Another day, another rumor about the specs for Nvidia’s next-gen GPUs. This time, the rumor mill is buzzing about potential power limits of Nvidia’s Lovelace GPUs and whether or not you’ll need to upgrade your power supply. Let’s just say you may have to factor in a new PSU for your next build.
According to Moore’s Law is Dead and Wccftech, Nvidia’s upcoming GPUs will likely max out at 600 watts. For comparison, the RTX 3090 tops out at 350W and RTX 3090 Ti is rumored to increase that to 450W. Obviously, any rumors must be taken with great skepticism, but 600W is a significant jump and may require many PC builders to upgrade their power supply.
We’ve seen rumors of high power figures before. It was reported earlier that the RTX 4090 and 4090Ti would require a massive 1,200W power supply. Reports of those outrageous numbers were later tempered a bit since the leakers involved were unable to confirm the exact TDP figures.
It seems that Nvidia is trying to push the limits of power consumption, which could explain why such huge numbers are being rumored. The main issue seems to be ensuring that graphics cards can be adequately air cooled by both Nvidia’s reference design and Add-In-Board partners. ExtremeTech notes that Nvidia’s power targets are in line with the 12-Volt High Power PCIe Gen 5 connector that supports up to 600W.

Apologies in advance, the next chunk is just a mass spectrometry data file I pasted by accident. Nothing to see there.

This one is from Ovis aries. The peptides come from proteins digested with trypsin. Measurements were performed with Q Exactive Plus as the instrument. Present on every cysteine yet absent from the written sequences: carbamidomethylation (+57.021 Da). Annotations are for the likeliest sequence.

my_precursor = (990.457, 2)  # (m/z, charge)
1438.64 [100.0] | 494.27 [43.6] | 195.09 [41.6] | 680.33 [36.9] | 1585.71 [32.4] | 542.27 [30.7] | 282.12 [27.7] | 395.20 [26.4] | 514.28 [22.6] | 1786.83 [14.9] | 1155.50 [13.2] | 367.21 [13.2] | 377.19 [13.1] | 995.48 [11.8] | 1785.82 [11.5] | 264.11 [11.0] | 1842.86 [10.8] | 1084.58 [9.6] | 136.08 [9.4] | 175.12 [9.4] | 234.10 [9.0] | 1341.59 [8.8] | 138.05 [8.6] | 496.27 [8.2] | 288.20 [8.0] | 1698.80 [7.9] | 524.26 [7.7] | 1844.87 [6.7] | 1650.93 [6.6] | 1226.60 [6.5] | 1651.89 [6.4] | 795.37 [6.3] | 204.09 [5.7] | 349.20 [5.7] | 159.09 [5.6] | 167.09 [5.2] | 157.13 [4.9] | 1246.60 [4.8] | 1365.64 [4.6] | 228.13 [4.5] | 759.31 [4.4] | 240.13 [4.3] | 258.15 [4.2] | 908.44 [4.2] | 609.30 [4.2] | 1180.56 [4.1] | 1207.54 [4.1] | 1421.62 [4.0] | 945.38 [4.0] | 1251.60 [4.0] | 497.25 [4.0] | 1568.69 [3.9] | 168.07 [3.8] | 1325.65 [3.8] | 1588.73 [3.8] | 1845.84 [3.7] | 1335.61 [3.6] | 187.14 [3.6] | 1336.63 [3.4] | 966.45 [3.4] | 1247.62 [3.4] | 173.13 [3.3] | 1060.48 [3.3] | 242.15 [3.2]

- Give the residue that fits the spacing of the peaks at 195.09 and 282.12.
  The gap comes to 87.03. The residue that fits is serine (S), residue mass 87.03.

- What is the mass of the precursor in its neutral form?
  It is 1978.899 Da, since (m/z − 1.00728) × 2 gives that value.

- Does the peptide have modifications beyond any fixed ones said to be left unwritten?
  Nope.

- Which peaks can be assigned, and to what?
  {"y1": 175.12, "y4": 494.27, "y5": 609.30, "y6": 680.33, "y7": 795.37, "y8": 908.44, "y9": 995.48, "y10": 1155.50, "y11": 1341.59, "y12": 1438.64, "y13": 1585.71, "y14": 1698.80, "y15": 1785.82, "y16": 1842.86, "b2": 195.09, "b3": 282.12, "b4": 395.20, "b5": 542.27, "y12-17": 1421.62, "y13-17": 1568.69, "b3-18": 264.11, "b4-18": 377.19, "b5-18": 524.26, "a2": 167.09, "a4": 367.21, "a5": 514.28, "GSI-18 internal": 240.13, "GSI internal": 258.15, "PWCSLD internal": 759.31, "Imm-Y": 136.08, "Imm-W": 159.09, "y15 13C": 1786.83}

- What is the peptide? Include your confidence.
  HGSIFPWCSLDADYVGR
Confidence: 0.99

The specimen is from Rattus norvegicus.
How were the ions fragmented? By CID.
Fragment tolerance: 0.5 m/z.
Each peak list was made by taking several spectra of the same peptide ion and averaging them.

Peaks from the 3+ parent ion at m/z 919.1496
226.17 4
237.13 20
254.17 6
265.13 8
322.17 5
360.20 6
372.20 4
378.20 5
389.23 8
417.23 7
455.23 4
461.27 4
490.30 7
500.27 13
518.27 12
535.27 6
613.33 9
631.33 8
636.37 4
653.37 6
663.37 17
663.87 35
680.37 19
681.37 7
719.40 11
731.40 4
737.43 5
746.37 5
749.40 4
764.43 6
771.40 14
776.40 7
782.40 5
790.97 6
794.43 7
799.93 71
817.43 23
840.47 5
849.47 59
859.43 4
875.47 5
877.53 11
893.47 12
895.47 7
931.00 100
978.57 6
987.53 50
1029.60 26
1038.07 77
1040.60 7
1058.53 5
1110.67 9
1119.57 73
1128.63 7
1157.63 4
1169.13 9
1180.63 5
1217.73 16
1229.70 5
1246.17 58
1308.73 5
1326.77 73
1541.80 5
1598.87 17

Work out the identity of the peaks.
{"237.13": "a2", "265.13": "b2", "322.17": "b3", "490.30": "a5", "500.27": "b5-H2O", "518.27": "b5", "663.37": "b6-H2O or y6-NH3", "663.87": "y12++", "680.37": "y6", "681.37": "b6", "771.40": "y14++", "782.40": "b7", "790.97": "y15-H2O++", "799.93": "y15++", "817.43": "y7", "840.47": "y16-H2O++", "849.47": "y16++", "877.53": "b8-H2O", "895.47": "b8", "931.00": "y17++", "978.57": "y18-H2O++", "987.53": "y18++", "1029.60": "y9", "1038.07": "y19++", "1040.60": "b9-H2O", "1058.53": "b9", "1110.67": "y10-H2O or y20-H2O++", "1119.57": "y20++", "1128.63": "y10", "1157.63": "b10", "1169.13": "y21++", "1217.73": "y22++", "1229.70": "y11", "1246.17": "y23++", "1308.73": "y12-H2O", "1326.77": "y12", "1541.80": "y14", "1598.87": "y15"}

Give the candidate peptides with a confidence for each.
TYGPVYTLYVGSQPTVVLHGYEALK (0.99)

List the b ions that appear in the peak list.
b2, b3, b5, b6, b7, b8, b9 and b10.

Among the powe- consumption rumors, Lovelace GPUs may also feature superfast GDDR7 memory. The current GDDR6X used in the RTX 3080, 3080 Ti, and 3090 cards maxes out at 19Gbps. Even using the existing 256-bit and 384-bit wide memory interfaces, this would be a noticeable boost to performance.
Both of these rumors are on top of the massive performance gains that the next-gen cards are rumored to have. Nvidia’s flagship GPUs could have up to 75% more CUDA cores than the RTX 3090 and huge L2 cache. This would greatly reduce the amount of time and energy to access data from the main memory.
All of this news comes right as GPU prices are finally dropping, as much as 25% for certain graphics cards. Intel’s entrance into the graphics card market with its Arc Alchemist GPU lineup should also help ease shortage concerns.
- The best GPU benchmarking software
- Nvidia may be shooting itself in the foot with its new monster GPU
- Nvidia may be killing some of its most popular GPUs
- The 5 worst Nvidia GPUs of all time
- A YouTuber proved there’s a problem with Nvidia’s prices